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Family genetic research reveals the speed of human mutation

This press release is available in French.

MONTREAL, June 12, 2011 A team of researchers have discovered that, on average, thirty mutations are transmitted from each parent to their child, revising previous estimations and revolutionizing the timescale we use to calculate the number of generations separating us from other species. "Your genome, or genetic code, is made up of six billion pieces of information, called nucleotides," explained co-lead author Philip Awadalla of the University of Montreal's Faculty of Medicine and Director of CARTaGENE. "Three billion come from each parent, and based on indirect evolutionary studies, we had previously estimated that parents would contribute an average of 100-200 mistakes in these pieces of information to their child. Our genetic study, the first of its kind, shows that actually much fewer mistakes or mutations are made." Awadalla published the study with co-author Matt Hurles of the Wellcome Trust Sanger Institute in Nature Genetics on June 12, 2011.

As mutations play a key role in the evolutionary process, geneticists will now revise the number of generations separating us from genetic relatives such as apes. "In principle, evolution is happening a third as slowly as previously thought," Awadalla said. The researchers made the discovery by looking at the complete genomes of two families a mother, father and their child. In another first, the findings enabled the team to determine whether men contribute more mutations to their offspring than women. The theory is that because mistakes are made during cell division and DNA replication, and males produces many millions more gametes (sperm) than women (eggs), more mutations would come from men compared to women. In one of their families, men contributed six times as many genetic errors to their children.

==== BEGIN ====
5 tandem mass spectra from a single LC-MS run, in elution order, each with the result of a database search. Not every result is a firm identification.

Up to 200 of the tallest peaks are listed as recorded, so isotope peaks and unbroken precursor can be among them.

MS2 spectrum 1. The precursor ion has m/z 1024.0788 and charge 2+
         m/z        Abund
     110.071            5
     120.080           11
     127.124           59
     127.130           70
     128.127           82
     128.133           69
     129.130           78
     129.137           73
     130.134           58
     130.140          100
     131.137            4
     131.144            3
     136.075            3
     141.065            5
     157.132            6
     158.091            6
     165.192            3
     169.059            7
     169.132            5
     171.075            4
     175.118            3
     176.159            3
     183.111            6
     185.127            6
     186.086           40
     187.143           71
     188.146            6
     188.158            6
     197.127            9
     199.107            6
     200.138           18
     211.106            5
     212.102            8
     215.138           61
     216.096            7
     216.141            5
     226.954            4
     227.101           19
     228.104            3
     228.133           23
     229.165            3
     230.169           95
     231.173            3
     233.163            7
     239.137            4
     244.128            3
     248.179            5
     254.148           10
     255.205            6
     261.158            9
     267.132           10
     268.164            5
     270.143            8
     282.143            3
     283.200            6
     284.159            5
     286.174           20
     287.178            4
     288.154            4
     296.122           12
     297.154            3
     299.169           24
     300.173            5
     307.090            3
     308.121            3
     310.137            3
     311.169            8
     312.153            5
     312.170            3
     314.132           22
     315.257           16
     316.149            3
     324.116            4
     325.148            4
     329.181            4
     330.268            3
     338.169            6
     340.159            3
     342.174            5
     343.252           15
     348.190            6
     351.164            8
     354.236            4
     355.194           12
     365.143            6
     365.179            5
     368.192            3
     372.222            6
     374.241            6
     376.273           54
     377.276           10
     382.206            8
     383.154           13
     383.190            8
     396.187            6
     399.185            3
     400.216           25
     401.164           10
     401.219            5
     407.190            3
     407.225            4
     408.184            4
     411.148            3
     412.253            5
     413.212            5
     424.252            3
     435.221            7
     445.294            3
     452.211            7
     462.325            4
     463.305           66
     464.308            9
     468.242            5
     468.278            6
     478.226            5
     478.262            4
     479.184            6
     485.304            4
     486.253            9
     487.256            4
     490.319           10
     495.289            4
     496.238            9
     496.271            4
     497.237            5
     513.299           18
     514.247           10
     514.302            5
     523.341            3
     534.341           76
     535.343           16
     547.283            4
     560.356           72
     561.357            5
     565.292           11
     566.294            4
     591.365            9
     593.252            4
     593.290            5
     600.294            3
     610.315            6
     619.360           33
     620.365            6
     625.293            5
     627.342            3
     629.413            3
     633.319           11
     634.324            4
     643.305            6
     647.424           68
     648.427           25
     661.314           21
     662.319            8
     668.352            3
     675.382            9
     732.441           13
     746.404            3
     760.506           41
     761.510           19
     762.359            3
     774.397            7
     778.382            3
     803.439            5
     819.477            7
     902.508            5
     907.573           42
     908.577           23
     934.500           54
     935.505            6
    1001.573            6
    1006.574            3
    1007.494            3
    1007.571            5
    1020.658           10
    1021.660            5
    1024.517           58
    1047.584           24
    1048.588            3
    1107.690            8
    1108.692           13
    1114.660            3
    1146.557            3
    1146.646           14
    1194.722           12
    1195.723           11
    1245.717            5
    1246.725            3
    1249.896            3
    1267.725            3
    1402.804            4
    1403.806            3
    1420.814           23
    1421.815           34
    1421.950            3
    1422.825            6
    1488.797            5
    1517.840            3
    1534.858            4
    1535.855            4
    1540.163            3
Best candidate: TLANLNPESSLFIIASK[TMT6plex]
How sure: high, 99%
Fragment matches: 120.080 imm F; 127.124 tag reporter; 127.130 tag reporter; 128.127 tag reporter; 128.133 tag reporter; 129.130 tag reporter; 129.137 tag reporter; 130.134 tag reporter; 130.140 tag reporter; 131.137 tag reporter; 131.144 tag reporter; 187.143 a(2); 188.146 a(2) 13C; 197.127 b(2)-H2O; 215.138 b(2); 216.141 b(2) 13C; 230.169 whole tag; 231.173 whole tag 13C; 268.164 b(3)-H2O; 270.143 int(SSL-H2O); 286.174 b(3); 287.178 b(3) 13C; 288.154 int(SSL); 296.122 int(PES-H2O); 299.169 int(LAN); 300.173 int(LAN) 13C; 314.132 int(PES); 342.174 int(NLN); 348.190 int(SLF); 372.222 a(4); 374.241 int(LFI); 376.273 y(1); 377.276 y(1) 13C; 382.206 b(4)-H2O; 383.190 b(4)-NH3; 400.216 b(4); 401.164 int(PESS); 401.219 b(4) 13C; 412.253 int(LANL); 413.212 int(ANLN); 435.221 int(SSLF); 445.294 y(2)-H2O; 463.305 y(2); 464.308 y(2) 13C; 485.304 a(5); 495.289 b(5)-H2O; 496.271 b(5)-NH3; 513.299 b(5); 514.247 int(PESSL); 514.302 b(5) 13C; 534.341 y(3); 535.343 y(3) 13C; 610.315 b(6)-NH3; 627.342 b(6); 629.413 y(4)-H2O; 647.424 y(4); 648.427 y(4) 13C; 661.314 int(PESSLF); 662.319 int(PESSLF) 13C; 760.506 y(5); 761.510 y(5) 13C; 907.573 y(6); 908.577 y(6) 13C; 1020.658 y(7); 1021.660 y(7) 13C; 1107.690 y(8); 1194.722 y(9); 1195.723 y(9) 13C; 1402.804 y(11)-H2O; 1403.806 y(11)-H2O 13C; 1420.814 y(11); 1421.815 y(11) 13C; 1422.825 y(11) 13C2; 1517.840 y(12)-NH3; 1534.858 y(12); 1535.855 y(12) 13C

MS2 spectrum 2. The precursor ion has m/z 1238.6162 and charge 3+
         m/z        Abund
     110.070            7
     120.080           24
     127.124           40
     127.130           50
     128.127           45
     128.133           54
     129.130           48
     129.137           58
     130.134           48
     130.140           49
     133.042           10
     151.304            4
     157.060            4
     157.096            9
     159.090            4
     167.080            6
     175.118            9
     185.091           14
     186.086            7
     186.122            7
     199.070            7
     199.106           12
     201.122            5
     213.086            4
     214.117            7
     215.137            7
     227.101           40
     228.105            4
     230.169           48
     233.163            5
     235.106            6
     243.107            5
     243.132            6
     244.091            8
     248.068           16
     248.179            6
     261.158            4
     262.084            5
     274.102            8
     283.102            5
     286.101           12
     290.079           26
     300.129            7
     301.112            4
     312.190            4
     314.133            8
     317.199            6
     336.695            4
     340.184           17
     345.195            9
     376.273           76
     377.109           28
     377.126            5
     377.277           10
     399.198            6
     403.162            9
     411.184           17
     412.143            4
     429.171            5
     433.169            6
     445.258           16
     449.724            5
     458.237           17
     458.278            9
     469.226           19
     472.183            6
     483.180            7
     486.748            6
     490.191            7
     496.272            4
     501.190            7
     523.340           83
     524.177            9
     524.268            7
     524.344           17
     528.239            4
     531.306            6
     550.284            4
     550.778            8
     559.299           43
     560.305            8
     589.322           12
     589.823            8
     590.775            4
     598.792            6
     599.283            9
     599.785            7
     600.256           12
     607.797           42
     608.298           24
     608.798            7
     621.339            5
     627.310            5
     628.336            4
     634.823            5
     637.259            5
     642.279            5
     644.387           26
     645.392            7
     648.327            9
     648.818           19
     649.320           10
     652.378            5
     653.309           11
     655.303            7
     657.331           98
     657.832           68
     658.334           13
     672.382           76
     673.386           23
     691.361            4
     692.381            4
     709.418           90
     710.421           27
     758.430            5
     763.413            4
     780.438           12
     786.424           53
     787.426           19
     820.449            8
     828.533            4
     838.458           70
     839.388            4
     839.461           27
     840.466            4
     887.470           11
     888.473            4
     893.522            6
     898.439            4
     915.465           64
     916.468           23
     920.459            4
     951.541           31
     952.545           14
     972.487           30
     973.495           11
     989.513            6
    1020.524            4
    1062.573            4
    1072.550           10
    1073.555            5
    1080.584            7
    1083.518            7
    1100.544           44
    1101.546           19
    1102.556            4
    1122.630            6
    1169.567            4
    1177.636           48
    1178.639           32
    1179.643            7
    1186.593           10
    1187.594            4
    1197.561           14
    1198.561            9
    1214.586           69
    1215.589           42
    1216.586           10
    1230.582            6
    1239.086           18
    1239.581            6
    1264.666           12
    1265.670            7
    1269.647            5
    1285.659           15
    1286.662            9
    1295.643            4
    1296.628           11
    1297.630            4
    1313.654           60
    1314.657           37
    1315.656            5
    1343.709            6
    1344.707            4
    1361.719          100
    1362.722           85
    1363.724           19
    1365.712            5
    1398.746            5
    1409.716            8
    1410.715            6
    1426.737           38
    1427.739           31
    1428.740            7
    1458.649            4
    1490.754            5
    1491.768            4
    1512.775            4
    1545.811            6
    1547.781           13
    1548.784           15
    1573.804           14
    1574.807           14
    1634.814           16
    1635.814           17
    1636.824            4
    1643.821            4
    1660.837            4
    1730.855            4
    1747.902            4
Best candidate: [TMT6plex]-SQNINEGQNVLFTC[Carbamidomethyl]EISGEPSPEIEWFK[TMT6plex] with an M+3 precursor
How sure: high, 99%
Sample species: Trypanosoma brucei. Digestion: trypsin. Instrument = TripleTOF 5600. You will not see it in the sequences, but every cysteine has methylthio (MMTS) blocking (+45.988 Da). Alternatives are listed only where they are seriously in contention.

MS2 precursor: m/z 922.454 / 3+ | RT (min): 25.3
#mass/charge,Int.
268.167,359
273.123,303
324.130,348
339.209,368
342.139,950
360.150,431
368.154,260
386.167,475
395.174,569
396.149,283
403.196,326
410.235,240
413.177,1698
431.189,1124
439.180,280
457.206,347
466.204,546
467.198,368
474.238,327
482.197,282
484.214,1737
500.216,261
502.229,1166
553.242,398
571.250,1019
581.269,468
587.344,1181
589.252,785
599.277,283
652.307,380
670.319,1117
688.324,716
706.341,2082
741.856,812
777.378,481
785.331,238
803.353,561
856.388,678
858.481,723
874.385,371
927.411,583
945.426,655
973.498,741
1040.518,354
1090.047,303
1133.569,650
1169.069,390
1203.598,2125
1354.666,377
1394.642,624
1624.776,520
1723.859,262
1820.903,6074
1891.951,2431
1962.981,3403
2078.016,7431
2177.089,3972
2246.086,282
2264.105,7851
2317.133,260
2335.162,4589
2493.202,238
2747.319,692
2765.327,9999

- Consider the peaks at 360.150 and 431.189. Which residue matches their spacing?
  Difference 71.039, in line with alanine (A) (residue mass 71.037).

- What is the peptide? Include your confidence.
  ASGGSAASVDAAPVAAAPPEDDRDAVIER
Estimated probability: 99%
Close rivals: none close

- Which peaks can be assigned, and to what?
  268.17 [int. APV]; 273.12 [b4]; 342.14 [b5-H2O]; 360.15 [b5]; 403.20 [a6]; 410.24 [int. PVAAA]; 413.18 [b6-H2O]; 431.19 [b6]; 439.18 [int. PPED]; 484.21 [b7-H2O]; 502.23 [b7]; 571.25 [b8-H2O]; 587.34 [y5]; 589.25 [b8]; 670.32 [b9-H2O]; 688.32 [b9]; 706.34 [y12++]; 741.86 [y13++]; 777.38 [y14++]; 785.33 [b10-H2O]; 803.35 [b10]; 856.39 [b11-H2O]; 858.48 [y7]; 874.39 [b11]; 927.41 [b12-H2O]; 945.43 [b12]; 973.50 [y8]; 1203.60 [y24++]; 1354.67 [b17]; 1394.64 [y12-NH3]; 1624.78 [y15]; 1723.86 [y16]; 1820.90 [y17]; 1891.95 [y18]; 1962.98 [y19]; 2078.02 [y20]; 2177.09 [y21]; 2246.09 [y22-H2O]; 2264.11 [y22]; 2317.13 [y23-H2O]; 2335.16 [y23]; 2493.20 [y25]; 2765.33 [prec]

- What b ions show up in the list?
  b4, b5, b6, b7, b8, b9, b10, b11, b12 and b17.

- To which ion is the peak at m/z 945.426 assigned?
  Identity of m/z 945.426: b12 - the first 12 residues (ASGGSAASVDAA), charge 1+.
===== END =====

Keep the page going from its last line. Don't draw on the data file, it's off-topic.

However, the research also showed a wide variation between families. "We saw that the number of mutations from the male was less than the number of mutations from the female in one of the families," Awadalla explained. "This doesn't mean that we're throwing the theory out the window, it simply means that the mutation rate is extremely variable from individual to individual, or even that some people have mechanisms that reduce the likelihood of mutations." He also noted that this finding would have important implications for research that attempts to tie specific genetic mutations to diseases.

Researchers will need to undertake further studies with more families to better understand just how variable the individual mutation rate is. "We also need to be looking at other kinds of mutations, such as structural variations within our genetic code," Awadalla said.


Contact: William Raillant-Clark
University of Montreal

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